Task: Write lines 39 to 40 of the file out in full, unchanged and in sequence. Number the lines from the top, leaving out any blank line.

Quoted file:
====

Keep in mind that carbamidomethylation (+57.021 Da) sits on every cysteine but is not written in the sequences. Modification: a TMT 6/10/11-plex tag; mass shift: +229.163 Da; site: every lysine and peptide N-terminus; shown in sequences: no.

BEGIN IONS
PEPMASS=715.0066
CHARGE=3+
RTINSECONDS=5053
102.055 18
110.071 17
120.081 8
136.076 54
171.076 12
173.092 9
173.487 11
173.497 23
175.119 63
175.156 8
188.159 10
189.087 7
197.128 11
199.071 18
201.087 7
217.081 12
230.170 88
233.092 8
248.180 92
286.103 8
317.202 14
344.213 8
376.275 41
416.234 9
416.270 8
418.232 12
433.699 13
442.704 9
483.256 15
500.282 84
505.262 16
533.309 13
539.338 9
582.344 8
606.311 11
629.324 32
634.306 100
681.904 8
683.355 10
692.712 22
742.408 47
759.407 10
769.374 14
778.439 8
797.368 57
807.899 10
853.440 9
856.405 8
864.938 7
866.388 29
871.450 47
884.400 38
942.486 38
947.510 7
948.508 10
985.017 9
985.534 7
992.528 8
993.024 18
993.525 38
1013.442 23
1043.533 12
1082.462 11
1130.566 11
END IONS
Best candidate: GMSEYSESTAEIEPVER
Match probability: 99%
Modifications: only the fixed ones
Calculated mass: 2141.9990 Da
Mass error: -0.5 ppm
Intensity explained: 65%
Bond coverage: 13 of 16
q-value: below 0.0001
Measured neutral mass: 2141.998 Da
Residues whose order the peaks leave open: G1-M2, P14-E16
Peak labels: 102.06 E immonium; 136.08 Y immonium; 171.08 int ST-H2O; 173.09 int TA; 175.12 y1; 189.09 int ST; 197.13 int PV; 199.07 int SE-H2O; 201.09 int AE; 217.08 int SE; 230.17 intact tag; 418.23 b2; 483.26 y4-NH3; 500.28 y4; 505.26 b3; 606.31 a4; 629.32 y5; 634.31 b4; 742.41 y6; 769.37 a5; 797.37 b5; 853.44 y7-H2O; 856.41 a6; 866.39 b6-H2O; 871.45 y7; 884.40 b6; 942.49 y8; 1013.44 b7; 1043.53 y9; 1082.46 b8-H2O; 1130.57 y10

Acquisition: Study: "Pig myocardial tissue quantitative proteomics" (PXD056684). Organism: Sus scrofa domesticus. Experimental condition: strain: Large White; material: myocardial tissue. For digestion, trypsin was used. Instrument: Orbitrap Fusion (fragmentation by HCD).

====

582.344 8
606.311 11